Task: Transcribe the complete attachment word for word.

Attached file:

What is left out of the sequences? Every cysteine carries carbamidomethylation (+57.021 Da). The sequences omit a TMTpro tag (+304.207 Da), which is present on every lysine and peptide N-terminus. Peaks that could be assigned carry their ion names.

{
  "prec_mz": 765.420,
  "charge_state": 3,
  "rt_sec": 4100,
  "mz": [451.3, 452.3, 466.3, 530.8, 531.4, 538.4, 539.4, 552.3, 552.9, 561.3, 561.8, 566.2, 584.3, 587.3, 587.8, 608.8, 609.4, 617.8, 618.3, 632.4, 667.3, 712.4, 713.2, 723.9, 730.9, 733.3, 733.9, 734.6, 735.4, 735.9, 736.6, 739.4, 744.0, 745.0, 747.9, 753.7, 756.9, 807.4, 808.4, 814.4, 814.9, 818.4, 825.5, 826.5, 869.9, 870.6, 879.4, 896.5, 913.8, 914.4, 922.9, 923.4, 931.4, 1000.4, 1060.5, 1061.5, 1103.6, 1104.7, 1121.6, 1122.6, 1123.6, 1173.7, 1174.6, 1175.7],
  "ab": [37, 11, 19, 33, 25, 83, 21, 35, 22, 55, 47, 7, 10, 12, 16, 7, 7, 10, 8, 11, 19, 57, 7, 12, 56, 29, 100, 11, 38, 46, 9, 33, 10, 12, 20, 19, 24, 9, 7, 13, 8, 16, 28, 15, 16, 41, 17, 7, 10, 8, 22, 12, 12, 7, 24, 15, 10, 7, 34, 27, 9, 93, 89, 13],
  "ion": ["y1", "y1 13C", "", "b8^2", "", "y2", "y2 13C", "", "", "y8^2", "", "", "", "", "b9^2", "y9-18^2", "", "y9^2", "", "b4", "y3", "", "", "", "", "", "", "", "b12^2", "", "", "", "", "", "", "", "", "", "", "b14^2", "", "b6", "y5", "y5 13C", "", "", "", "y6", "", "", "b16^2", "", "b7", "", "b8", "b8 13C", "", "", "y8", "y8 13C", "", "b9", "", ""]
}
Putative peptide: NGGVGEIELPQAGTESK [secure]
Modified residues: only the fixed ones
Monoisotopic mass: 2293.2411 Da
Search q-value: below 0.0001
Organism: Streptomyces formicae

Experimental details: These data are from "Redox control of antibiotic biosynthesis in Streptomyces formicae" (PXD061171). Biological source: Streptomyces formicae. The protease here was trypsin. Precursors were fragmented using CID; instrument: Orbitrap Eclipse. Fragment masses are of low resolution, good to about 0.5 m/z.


What is left out of the sequences? Every cysteine carries carbamidomethylation (+57.021 Da). The sequences omit a TMTpro tag (+304.207 Da), which is present on every lysine and peptide N-terminus. Peaks that could be assigned carry their ion names.

{
  "prec_mz": 765.420,
  "charge_state": 3,
  "rt_sec": 4100,
  "mz": [451.3, 452.3, 466.3, 530.8, 531.4, 538.4, 539.4, 552.3, 552.9, 561.3, 561.8, 566.2, 584.3, 587.3, 587.8, 608.8, 609.4, 617.8, 618.3, 632.4, 667.3, 712.4, 713.2, 723.9, 730.9, 733.3, 733.9, 734.6, 735.4, 735.9, 736.6, 739.4, 744.0, 745.0, 747.9, 753.7, 756.9, 807.4, 808.4, 814.4, 814.9, 818.4, 825.5, 826.5, 869.9, 870.6, 879.4, 896.5, 913.8, 914.4, 922.9, 923.4, 931.4, 1000.4, 1060.5, 1061.5, 1103.6, 1104.7, 1121.6, 1122.6, 1123.6, 1173.7, 1174.6, 1175.7],
  "ab": [37, 11, 19, 33, 25, 83, 21, 35, 22, 55, 47, 7, 10, 12, 16, 7, 7, 10, 8, 11, 19, 57, 7, 12, 56, 29, 100, 11, 38, 46, 9, 33, 10, 12, 20, 19, 24, 9, 7, 13, 8, 16, 28, 15, 16, 41, 17, 7, 10, 8, 22, 12, 12, 7, 24, 15, 10, 7, 34, 27, 9, 93, 89, 13],
  "ion": ["y1", "y1 13C", "", "b8^2", "", "y2", "y2 13C", "", "", "y8^2", "", "", "", "", "b9^2", "y9-18^2", "", "y9^2", "", "b4", "y3", "", "", "", "", "", "", "", "b12^2", "", "", "", "", "", "", "", "", "", "", "b14^2", "", "b6", "y5", "y5 13C", "", "", "", "y6", "", "", "b16^2", "", "b7", "", "b8", "b8 13C", "", "", "y8", "y8 13C", "", "b9", "", ""]
}
Putative peptide: NGGVGEIELPQAGTESK [secure]
Modified residues: only the fixed ones
Monoisotopic mass: 2293.2411 Da
Search q-value: below 0.0001
Organism: Streptomyces formicae

Experimental details: These data are from "Redox control of antibiotic biosynthesis in Streptomyces formicae" (PXD061171). Biological source: Streptomyces formicae. The protease here was trypsin. Precursors were fragmented using CID; instrument: Orbitrap Eclipse. Fragment masses are of low resolution, good to about 0.5 m/z.